Recently, the Chinese Ministry of Finance issued a document titled “Notice on the Implementation of Relevant Policies regarding Equal Treatment for Domestic and Foreign-invested Enterprises in Government Procurement Activities (link in Chinese).” In principle, the notice states that all products and services made in China, regardless of whether they are made by Chinese or foreign-invested companies, shall be allowed to participate in government procurement equally. However, it sets out a national security and state secret exception, which raises questions as to the actual scope of equal treatment. This piece translates the notice, and reviews related Chinese legislations on government procurement.
The notice, addressed to lower-level government agencies, sets forth equal treatment of domestic-invested and foreign-invested companies in three ways: Ensuring equal participation of domestic and foreign companies in government procurement; implementing the requirements to treat domestic and foreign companies equally in government procurement activities; equally protecting the legitimate rights of domestic and foreign companies. The key provisions of this notice are:
Ensuring equal participation of domestic and foreign enterprises in government procurement
According to the law, government procurement shall give equal treatment to the products (including the services, the same definition applied in the rest of the notice) produced by domestic and foreign-invested enterprises in China. All budgetary units at all levels shall strictly implement the Government Procurement Law of the People's Republic of China, the Foreign Investment Law of the People's Republic of China, and other relevant laws and regulations. In government procurement activities, except for procurement projects involving national security and state secrets, it is not allowed to treat products produced by domestic and foreign companies in China differently. Products produced in China, regardless of whether their manufacturers are domestic or foreign enterprises, shall have the right to participate in government procurement on an equal footing in accordance with the law.
Implementing the requirements of equal treatment of domestic and foreign enterprises in government procurement activities
In government procurement activities, budgetary units at all levels shall not apply differential or discriminatory treatment to domestic or foreign-invested enterprises in terms of release of government procurement information, as well as qualification determination, qualification review, and review standards of vendor candidates, and shall not use ownership, organization, shareholding structure, investors’ nationality, product brand, and other unreasonable conditions to restrict suppliers. They shall effectively ensure fair competition between domestic and foreign companies.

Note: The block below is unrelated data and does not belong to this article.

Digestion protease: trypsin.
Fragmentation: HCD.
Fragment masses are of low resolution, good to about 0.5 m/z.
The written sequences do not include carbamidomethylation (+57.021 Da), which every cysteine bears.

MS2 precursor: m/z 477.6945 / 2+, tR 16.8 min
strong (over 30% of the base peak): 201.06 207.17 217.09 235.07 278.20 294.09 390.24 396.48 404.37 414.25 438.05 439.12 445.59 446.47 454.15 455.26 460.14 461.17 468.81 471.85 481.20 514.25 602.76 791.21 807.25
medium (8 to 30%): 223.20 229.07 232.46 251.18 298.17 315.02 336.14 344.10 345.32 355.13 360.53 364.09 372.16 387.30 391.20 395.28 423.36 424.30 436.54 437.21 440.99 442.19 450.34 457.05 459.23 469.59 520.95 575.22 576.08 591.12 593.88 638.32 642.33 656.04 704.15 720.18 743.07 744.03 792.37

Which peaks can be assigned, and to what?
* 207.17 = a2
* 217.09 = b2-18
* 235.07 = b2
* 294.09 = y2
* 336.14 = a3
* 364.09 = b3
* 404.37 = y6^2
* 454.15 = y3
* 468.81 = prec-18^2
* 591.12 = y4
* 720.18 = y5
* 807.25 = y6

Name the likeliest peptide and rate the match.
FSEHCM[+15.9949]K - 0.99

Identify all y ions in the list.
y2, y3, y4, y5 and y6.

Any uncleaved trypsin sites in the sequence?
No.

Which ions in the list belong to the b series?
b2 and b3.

Equally protect the legitimate rights and interests of domestic and foreign enterprises
In government procurement activities, domestic and foreign-invested enterprises that believe their rights and interests have been harmed by procurement documents, procurement process, bid winning or results can raise questions and complaints in accordance with relevant regulations. Finance agencies at all levels shall strictly implement the Government Procurement Questioning and Complaint Measures (Order No. 94 of the Ministry of Finance), unblock complaint channels, accept and process complaints in accordance with the law. They shall not apply differential or discriminatory treatment to domestic and foreign enterprises in handling complaints. They shall protect the legitimate rights and interests of vendors of government procurement programs.
In a timely manner, all local governments shall rectify any activities that are inconsistent with the requirements of this notice, as well as regulations and practices of establishing candidate lists, directory databases, qualification databases of products and vendors as well as others. The rectifications shall be reported to the Ministry of Finance by the end of November.
The notice is largely a reiteration and implementation of existing policies. The Foreign Investment Law (link in Chinese), effective in 2020, states in Article 16 that: